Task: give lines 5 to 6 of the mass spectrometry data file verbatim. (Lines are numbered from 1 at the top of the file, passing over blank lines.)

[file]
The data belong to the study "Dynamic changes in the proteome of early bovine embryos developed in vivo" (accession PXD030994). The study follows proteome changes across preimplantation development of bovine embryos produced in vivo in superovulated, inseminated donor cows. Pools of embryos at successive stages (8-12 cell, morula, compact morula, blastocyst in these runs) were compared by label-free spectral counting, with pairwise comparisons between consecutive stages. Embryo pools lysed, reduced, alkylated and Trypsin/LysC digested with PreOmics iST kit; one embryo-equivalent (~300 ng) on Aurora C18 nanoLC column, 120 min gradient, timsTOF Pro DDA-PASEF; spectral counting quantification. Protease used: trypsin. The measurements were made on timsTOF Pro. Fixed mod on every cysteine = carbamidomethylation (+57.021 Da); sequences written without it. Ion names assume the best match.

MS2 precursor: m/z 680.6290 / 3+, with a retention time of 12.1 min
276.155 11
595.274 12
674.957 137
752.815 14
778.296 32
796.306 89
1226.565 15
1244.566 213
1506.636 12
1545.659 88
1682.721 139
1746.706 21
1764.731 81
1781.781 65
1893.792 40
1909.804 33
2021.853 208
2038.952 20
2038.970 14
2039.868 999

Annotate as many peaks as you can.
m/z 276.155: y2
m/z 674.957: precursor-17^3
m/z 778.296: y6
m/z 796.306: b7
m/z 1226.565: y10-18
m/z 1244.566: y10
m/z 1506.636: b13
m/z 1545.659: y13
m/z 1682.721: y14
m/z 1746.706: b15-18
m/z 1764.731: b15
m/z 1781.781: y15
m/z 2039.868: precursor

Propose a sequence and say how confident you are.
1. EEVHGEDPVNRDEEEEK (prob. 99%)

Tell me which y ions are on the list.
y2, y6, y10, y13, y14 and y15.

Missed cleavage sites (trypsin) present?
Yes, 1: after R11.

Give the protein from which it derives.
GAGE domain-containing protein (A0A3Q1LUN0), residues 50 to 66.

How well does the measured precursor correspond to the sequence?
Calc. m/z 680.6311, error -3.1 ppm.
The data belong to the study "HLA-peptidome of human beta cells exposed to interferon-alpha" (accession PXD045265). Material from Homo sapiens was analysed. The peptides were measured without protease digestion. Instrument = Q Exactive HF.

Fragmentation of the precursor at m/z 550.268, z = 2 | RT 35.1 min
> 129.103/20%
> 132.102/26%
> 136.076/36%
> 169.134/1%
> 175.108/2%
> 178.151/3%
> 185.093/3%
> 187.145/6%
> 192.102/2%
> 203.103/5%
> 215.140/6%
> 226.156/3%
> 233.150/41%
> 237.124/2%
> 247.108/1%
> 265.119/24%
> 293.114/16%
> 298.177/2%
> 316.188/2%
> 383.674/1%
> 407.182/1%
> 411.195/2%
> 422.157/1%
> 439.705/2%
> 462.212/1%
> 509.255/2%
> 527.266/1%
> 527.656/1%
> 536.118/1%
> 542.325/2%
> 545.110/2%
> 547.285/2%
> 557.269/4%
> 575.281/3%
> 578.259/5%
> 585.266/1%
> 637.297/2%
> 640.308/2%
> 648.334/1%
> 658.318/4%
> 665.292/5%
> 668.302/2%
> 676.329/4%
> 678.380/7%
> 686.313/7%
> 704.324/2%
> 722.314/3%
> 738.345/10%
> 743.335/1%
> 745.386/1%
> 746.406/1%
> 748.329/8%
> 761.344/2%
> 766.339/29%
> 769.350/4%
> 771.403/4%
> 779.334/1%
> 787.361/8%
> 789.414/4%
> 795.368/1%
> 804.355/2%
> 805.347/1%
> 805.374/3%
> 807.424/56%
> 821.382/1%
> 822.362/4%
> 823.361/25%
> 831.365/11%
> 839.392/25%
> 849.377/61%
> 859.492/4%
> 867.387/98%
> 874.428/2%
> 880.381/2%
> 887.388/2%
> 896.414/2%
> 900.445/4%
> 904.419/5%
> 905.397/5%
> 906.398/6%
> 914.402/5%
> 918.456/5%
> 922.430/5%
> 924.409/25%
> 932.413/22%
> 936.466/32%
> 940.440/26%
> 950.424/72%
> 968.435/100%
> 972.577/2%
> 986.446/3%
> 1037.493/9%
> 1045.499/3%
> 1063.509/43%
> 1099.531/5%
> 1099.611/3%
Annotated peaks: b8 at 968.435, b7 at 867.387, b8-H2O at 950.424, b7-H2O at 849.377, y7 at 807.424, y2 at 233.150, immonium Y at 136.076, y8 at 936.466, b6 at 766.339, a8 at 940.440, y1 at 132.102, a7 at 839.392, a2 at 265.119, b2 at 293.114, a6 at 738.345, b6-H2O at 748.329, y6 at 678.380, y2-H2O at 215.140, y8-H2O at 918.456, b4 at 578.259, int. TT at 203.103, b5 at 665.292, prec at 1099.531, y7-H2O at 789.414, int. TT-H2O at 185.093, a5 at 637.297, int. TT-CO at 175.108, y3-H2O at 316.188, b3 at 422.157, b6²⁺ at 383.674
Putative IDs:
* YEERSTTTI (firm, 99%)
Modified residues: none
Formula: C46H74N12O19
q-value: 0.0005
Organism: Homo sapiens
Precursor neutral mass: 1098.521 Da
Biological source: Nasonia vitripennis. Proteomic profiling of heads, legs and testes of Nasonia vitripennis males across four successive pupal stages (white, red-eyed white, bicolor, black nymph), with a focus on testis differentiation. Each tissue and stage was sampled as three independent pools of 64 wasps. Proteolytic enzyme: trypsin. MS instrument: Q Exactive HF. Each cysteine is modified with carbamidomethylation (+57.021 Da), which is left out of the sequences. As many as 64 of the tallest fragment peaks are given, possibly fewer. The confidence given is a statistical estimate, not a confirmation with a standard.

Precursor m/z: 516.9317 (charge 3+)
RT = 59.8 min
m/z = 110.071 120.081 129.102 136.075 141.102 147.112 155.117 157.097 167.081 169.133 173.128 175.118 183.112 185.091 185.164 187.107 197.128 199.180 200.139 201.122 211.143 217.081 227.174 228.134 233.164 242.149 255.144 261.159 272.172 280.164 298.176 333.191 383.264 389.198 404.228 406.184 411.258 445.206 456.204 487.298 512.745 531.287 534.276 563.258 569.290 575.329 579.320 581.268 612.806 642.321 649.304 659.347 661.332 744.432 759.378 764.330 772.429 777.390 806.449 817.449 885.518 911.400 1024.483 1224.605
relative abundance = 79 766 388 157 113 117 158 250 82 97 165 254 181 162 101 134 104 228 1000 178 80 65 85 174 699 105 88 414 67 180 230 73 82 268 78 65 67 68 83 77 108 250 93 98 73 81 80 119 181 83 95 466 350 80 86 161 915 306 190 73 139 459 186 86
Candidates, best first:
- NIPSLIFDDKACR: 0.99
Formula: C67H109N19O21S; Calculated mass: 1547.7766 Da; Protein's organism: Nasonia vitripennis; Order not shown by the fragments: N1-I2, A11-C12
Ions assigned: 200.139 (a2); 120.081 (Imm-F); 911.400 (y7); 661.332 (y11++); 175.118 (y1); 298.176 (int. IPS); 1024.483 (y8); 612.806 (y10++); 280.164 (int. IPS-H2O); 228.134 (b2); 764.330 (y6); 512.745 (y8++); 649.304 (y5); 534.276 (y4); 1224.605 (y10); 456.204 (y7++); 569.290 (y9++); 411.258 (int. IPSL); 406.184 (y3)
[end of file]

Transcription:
674.957 137
752.815 14